We study a novel privacy concern, i.e., peer disclosure of sensitive personal information in online social communities. We model peer disclosure as the imposition of a negative externality on other people. Our model encompasses the benefits of posting information, positive externalities in the form of recognition and entertainment benefits due to others' sharing of information, and heterogeneous privacy preferences. We find that regulation of peer disclosure is necessary. We consider two candidate regulations, i.e., nudging and quotas. Nudging reduces user participation and privacy harmand sometimes improves social welfare. By contrast, imposing a quota often improves user participation, privacy protection, and social welfare. Adding a nudge on top of a quota does not bring additional benefits. We show that any regulation that uniformly controls the disclosure of sensitive and nonsensitive information will not serve the triple objectives of reducing privacy harm, increasing social welfare, and increasing information contribution. We derive a necessary condition for solutions that can fulfill these three objectives. We also compare the incentives of the platformowner and social planner and drawrelated managerial and policy implications.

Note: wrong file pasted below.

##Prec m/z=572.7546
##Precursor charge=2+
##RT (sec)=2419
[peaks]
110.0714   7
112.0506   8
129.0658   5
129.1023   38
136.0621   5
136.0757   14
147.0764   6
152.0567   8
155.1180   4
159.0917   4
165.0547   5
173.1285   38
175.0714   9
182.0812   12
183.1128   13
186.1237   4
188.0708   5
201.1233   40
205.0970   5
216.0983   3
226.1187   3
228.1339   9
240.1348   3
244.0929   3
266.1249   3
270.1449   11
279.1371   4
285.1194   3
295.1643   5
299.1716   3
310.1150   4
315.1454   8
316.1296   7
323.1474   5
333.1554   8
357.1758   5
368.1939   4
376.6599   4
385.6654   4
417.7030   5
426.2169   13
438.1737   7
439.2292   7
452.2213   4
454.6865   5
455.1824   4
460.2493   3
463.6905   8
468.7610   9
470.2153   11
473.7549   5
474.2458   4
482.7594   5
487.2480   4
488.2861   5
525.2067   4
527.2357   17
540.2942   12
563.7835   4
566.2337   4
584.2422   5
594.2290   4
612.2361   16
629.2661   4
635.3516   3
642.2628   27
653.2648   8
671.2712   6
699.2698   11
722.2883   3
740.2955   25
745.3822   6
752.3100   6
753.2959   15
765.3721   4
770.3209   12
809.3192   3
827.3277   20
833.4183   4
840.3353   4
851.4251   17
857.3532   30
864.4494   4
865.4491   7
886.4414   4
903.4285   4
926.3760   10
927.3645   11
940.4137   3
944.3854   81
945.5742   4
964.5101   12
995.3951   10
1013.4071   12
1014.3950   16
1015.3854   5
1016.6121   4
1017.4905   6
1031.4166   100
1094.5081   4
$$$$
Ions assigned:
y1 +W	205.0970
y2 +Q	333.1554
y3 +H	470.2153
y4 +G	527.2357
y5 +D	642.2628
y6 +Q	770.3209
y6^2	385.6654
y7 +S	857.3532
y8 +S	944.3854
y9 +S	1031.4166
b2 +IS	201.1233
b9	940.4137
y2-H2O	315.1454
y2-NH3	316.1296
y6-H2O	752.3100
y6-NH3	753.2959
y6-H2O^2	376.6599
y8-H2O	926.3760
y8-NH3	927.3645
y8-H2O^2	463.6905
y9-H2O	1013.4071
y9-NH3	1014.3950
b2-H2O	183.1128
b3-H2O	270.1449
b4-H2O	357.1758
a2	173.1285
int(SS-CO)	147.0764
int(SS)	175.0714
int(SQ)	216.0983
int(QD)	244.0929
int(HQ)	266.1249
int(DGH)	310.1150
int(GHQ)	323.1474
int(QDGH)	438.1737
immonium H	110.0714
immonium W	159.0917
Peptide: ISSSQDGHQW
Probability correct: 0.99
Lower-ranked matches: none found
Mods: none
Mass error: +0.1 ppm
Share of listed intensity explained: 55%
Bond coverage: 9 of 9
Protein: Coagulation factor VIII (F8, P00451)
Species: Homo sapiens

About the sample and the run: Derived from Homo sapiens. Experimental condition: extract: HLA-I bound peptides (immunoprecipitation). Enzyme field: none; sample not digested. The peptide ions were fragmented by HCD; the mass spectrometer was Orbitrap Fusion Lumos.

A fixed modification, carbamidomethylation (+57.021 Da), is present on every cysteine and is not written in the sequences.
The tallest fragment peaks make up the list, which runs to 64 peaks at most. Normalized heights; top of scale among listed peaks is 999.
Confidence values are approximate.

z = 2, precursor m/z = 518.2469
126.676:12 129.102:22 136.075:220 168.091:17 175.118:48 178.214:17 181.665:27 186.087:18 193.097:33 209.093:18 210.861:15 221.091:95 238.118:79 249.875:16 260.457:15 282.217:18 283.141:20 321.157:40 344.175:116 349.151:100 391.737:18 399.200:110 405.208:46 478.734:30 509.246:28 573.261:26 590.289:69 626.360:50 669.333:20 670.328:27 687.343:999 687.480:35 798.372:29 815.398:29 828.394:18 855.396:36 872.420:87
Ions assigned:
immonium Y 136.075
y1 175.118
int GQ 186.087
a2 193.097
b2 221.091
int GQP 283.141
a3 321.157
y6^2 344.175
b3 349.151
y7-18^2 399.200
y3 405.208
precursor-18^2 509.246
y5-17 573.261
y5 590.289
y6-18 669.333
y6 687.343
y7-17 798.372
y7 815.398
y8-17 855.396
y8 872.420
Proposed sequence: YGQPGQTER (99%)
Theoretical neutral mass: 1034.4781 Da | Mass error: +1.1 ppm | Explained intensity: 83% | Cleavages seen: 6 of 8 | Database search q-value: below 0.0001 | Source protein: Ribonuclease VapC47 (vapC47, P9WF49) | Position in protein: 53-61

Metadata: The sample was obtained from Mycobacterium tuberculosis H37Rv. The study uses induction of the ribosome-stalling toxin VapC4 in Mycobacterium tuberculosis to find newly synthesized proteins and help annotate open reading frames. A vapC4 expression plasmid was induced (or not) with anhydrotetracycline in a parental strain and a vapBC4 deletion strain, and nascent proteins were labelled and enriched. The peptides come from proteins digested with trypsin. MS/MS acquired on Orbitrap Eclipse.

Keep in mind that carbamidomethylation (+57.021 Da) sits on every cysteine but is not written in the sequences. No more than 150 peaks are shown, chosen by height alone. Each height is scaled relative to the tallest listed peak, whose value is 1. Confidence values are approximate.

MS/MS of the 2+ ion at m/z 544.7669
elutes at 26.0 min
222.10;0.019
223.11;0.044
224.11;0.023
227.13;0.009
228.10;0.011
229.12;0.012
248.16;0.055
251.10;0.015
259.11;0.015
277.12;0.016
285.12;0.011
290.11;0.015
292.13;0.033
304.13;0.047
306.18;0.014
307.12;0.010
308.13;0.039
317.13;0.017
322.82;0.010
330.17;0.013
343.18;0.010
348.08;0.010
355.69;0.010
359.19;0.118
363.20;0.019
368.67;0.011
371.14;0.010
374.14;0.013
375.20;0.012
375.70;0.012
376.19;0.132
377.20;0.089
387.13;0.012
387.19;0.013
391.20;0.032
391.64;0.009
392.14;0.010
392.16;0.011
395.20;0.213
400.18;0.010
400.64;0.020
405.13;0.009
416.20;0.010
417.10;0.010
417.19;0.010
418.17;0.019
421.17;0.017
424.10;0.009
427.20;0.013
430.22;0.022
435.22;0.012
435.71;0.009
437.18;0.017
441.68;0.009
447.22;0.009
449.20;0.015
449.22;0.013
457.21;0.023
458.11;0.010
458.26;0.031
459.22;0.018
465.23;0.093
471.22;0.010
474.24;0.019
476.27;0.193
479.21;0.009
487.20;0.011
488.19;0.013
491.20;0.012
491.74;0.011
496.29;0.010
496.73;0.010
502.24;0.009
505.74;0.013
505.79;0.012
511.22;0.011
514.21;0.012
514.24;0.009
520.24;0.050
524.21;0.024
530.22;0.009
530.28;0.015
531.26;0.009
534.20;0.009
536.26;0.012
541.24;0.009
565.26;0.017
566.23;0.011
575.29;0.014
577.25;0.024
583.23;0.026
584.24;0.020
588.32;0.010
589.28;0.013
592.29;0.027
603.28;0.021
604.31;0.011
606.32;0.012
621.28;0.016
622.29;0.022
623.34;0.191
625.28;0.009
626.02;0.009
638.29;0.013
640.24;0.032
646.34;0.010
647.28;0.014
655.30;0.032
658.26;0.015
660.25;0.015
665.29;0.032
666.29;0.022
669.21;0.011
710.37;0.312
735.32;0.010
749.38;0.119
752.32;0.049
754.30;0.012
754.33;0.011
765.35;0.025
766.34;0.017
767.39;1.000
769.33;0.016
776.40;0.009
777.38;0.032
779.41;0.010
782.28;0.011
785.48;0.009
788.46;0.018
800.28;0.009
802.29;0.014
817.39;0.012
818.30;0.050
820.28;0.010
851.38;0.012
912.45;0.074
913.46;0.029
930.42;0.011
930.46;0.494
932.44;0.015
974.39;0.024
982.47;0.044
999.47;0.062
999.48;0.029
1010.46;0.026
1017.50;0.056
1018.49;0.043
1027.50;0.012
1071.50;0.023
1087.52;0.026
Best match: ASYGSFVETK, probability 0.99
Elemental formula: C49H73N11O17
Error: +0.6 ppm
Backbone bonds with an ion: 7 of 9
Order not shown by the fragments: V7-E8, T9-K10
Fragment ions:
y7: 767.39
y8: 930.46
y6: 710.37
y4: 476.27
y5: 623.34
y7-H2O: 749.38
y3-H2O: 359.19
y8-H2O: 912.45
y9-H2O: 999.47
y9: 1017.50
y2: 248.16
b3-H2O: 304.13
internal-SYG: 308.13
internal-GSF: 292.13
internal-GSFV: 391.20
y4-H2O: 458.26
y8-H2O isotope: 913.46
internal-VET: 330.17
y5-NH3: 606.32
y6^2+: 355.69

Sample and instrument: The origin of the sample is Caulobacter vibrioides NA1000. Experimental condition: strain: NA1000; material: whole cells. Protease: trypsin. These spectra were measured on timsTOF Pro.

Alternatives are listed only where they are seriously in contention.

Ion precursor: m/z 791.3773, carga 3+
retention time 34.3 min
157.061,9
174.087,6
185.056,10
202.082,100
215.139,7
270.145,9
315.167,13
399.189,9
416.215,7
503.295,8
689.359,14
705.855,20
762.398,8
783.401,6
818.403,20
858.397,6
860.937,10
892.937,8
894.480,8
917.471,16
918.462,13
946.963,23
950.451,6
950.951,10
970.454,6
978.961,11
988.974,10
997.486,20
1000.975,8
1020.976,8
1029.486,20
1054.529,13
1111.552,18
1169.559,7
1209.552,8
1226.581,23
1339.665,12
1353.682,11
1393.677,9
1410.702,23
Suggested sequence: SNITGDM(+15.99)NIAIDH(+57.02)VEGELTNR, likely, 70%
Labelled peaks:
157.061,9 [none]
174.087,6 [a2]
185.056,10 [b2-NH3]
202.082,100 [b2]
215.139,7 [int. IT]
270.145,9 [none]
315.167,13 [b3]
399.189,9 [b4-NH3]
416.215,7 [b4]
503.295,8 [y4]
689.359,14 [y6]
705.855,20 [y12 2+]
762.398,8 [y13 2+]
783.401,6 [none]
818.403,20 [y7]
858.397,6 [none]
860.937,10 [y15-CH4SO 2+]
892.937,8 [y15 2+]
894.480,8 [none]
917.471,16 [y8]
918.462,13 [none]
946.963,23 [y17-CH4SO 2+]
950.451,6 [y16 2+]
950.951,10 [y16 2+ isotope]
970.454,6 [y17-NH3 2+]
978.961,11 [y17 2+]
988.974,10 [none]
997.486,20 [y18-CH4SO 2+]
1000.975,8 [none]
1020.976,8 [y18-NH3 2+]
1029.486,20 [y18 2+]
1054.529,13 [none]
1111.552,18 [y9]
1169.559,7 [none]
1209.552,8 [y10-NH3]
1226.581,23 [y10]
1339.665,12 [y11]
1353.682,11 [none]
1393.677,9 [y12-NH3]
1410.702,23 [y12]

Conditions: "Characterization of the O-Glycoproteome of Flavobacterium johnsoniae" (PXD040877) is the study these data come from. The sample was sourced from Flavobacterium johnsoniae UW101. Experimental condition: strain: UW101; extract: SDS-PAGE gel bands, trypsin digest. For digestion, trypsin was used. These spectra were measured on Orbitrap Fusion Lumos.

Additional Metadata
Keywords Nudging, Online social communities, Peer disclosure, Privacy, Quotas, Regulation
Persistent URL dx.doi.org/10.1287/isre.2017.0744, hdl.handle.net/1765/112104
Journal Information Systems Research
Citation
Cao, Z. (Zike), Hui, K.-L. (Kai-Lung), & Xu, H. (Hong). (2018). An economic analysis of peer disclosure in online social communities. Information Systems Research, 29(3), 546–566. doi:10.1287/isre.2017.0744